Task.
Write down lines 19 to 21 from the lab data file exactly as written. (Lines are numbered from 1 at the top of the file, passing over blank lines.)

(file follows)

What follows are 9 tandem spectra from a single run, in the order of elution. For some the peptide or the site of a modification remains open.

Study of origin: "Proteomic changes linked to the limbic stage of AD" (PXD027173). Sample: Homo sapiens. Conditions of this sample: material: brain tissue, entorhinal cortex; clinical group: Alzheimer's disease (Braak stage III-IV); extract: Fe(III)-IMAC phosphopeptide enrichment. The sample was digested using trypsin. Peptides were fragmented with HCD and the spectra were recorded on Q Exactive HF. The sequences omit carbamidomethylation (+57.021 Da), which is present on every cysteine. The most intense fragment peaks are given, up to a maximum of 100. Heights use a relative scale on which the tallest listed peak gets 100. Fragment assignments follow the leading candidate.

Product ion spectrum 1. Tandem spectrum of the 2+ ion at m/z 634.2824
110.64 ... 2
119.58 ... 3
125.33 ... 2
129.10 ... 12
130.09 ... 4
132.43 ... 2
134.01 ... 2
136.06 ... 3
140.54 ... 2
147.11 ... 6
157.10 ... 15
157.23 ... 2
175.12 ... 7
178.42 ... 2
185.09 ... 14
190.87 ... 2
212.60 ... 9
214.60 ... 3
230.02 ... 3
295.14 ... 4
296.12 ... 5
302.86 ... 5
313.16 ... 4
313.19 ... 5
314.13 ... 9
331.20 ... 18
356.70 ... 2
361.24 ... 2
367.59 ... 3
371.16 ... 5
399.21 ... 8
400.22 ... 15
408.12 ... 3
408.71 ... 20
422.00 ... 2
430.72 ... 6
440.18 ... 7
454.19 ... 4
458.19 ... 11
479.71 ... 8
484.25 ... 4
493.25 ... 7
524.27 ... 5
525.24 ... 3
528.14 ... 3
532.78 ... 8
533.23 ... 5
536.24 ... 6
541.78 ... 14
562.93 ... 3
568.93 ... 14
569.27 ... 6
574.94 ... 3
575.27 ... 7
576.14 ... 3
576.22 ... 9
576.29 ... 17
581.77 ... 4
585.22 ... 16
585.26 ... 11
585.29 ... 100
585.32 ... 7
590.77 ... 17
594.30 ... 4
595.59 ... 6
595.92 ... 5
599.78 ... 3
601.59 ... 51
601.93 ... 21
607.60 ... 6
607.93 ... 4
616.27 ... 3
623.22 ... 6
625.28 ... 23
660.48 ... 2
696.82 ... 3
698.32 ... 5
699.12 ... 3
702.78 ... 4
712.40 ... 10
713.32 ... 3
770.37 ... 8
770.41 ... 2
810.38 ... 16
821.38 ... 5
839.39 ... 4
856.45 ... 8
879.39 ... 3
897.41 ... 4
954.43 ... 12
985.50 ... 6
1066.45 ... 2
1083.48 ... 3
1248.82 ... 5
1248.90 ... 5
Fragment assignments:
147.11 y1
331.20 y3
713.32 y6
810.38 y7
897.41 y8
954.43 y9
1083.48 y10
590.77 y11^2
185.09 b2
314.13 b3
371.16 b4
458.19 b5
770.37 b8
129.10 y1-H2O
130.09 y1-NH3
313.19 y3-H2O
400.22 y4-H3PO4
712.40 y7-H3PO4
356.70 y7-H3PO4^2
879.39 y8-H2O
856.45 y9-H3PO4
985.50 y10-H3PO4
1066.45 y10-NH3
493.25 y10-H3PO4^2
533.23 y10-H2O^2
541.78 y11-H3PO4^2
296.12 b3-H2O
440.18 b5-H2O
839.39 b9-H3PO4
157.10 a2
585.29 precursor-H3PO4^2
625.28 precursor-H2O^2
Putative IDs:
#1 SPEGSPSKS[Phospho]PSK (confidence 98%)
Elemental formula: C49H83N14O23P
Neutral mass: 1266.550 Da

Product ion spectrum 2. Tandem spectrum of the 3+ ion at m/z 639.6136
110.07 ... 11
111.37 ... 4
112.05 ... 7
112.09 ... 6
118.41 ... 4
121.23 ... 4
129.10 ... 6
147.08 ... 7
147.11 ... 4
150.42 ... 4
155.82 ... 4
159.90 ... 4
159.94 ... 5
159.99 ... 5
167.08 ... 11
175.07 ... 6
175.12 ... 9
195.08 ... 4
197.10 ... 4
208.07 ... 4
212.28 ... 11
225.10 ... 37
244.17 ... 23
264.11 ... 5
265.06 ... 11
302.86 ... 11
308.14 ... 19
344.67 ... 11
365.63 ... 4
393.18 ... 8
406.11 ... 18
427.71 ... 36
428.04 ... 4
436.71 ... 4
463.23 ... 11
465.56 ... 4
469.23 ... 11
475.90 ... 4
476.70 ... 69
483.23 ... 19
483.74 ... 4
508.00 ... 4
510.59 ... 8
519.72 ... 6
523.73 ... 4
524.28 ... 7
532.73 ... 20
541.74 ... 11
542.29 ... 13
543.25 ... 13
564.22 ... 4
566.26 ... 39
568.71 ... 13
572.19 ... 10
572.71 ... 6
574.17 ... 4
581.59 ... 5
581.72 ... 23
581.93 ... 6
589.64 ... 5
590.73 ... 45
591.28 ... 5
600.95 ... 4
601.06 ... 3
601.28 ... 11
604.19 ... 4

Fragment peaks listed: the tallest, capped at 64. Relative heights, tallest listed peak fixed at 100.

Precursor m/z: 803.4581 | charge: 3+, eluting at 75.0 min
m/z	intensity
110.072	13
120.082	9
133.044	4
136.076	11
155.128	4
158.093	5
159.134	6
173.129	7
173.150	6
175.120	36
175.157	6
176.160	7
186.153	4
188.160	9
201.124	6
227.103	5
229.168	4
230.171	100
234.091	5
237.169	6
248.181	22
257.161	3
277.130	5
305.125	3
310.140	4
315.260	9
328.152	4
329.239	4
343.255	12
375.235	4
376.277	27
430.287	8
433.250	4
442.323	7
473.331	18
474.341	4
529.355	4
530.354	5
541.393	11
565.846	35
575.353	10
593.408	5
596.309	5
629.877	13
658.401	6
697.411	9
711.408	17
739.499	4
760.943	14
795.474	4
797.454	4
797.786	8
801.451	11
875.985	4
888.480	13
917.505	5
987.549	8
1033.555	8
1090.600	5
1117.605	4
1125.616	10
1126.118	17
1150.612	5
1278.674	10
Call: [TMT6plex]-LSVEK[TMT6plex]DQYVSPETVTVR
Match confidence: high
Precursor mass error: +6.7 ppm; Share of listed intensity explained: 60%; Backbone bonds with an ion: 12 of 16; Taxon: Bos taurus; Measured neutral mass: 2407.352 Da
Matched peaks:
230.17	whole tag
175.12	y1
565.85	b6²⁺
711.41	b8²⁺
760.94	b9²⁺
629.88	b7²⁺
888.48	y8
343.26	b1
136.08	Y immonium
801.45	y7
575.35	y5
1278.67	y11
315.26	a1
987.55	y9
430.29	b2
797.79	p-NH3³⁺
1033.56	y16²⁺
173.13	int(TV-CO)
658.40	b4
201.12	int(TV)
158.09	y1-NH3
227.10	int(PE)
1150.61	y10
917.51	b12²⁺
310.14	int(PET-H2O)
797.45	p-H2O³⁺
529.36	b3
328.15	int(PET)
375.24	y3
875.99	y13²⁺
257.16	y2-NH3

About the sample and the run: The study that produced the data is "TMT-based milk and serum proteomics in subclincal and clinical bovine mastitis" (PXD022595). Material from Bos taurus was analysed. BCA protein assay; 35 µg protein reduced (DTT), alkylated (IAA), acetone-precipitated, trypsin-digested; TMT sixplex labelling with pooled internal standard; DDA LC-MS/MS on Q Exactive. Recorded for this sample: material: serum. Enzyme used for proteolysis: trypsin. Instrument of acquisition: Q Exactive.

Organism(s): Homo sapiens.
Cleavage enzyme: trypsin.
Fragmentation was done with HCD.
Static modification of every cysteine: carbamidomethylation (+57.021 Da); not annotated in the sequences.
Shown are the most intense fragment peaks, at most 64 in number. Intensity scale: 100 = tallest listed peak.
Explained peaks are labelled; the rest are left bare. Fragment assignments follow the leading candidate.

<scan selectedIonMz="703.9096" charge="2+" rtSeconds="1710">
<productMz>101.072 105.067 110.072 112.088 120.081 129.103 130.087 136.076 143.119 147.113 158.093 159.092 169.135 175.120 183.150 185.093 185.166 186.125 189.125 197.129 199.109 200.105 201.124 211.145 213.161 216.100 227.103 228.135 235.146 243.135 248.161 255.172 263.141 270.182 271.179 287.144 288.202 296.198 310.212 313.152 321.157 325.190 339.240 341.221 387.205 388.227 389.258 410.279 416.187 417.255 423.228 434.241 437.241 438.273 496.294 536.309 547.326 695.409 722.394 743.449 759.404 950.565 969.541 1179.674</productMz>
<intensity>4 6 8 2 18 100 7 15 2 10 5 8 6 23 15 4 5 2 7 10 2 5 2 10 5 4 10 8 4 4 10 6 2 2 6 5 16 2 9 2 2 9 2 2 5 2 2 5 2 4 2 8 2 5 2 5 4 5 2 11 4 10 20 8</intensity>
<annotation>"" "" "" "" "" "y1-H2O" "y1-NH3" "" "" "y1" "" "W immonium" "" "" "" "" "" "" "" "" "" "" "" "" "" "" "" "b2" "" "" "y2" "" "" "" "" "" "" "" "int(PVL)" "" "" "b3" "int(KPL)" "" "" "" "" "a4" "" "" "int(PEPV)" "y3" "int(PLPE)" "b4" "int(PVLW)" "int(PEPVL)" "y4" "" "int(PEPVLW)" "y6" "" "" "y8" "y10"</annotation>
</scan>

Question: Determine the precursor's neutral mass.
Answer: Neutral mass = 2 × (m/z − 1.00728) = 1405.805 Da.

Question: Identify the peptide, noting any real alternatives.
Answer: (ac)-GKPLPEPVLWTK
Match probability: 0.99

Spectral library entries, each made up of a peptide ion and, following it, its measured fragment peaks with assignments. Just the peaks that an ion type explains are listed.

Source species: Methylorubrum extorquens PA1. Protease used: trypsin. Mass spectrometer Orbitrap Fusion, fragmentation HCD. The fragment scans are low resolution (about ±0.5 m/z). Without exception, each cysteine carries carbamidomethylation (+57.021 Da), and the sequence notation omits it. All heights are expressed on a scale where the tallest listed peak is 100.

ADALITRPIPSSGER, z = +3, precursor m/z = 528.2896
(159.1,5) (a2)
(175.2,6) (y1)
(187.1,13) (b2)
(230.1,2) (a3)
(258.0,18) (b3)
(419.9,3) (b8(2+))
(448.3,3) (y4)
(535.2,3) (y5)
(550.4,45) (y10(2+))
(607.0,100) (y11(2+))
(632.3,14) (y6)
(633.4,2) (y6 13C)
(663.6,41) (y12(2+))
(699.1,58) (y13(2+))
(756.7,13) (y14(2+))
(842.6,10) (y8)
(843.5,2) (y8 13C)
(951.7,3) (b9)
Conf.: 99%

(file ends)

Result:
190.87 ... 2
212.60 ... 9
214.60 ... 3